20 Feet From Stardom

20 Feet from Stardom photo starrating-4stars.jpgEver want to know more about the people who sing backup vocals on your favorite hit songs? No? Well to be quite honest, neither did I. Or so I thought.  That’s the beauty of this documentary. 20 Feet From Stardom takes a subject of vague interest and makes it captivating. On display are the contributors that rarely get mentioned, save for the microscopic print of the liner notes on an album. It’s a fascinating watch. 20 Feet From Stardom doesn’t purport to tell the story of all supplementary vocalists. What it does do is delve into a sampling of the prolific talent that has been harmonizing on songs you’ve loved for years but never knew who sang those secondary parts.

I suppose in some way this presentation speaks for all backup singers as it tells these stories, but it specifically recounts the detailed histories of Darlene Love, Claudia Lennear, Judith Hill, Merry Clayton, Lisa Fischer, and Táta Vega. Every tale is unique with a distinct take and their own remarkable window into the world of popular music. The rationale for why these performers never became household names are multilayered and vary. For some perhaps racism and/or sexism. In others maybe just dumb luck. A simple lack of a desire to seize the spotlight is even suggested. In the case of Darlene Love, there was the megalomaniacal (albeit gifted) Phil Spector to contend with. Only one ego in the room please. Her drama is especially heartbreaking in the sense she sang on some of the most beloved songs without nary a credit. She along with Fanita James and Jean King, were founding members of The Blossoms. The trio sang backup on Sinatra’s “That’s Life”, Bobby Pickett’s “Monster Mash”, the holiday classic “Christmas (Baby Please Come Home)” and countless others. They notably recorded the #1 hit song “He’s a Rebel” but Spector released that single under The Crystals, a completely different group, so Love and her fellow Blossoms never got the recognition or the stardom they deserved. Yet Love’s story inspires happiness nonetheless. They became first call, A-list session singers, highly in demand. Their voices are still infectious today. They are permitted to sing here and their talent speaks volumes that words cannot.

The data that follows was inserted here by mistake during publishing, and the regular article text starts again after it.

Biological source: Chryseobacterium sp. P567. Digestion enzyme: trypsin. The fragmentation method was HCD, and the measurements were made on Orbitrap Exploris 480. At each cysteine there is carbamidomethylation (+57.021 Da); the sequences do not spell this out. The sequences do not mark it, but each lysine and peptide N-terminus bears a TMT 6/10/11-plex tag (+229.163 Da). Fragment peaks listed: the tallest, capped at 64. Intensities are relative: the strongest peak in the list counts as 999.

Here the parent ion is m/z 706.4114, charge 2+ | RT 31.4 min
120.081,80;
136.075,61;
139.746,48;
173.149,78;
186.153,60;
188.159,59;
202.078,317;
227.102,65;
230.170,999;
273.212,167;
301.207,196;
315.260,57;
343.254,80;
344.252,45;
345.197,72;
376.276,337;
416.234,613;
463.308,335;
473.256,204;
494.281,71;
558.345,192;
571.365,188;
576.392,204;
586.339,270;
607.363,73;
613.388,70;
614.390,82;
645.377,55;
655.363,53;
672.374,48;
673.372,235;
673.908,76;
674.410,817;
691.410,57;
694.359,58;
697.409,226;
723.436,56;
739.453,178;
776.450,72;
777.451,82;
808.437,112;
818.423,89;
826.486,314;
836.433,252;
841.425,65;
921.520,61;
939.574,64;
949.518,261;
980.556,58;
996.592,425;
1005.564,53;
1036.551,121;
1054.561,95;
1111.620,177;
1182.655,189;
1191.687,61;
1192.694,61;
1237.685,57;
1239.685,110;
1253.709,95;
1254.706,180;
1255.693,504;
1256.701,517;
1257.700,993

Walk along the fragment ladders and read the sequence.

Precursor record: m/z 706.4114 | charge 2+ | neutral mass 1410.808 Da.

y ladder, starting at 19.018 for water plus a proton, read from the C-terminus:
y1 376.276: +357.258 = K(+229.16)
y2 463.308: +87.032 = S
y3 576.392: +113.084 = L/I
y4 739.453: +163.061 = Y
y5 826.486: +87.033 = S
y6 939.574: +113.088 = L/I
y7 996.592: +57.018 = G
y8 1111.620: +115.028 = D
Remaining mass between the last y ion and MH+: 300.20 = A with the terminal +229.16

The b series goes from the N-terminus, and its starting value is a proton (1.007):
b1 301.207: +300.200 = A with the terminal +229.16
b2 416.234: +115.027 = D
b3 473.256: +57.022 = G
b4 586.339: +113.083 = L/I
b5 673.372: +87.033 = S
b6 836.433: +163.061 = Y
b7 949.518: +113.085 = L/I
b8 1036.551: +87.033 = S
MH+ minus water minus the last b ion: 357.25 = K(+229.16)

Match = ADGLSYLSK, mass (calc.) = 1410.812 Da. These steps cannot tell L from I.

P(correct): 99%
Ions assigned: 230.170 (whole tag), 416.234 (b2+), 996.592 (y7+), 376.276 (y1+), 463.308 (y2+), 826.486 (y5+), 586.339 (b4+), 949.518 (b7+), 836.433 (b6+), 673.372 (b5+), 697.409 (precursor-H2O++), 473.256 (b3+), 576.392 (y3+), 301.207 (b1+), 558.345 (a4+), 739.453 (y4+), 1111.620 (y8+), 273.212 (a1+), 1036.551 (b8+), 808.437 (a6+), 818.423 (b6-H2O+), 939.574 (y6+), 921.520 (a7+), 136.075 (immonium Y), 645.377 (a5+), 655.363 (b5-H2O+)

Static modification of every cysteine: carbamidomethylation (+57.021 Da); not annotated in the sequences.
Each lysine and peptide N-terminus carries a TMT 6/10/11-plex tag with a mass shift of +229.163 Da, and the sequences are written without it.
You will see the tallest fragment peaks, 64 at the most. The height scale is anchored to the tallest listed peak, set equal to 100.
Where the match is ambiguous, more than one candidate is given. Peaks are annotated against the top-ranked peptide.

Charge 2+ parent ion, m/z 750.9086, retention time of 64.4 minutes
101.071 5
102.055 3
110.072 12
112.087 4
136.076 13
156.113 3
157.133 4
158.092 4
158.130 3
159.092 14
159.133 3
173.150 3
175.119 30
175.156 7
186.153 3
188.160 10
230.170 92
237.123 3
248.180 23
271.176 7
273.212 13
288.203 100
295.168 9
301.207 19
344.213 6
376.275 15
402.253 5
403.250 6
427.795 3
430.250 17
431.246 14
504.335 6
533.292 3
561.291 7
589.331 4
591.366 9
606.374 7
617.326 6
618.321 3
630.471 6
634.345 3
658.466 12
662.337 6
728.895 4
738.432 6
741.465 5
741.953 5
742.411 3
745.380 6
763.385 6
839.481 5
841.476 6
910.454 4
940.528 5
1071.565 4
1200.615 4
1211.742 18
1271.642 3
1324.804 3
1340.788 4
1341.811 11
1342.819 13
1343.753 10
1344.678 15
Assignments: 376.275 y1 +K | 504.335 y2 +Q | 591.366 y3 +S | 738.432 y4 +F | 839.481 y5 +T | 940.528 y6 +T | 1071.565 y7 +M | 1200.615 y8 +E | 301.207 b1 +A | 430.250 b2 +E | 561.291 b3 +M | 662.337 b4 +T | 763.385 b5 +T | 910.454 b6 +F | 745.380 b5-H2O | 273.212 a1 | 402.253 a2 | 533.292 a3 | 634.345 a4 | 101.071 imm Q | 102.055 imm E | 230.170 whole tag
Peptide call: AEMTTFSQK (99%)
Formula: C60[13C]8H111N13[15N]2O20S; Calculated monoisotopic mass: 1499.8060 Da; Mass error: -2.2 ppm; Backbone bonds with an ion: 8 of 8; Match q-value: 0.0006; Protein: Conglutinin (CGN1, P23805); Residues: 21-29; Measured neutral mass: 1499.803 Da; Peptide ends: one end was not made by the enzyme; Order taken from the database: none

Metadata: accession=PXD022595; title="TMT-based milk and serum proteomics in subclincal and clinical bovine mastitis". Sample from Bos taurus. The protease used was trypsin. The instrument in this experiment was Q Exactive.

I always instinctively assume that the background vocals belong to the group/entourage associated with the artist on the single. But in many instances they are hired guns that come in, lay down their vocal tracks and then move on to the next gig. Director Morgan Neville’s document gently suggests various reasons for their lack of fame but allows the viewer to arrive at their own conclusions. In the meantime we’re treated to some of the best music of the 20th century. These vocalists have worked with the likes of Ray Charles, The Rolling Stones, Luther Vandross, Sting, Ike and Tina Turner, Joe Cocker, Michael Jackson, Stevie Wonder, Bruce Springsteen, and Bette Midler. Many of these legends appear singing the praises of these unheralded talents. By and large, the chronicle is an uplifting tribute. There’s something exhilarating in seeing these artists get their due. It’s amazing how pervasive their contributions are to pop culture. For example the Waters Family were featured on “Thriller”, “The Circle of Life” and even recorded dino-bird sounds for Avatar.  There are at least half a dozen sagas here that command your attention. Each performer could highlight their own movie. Perhaps none more so than that of Darlene Love. Her story is one of frustration, perseverance and ultimately joy. That’s the ultimate message of this wonderful film.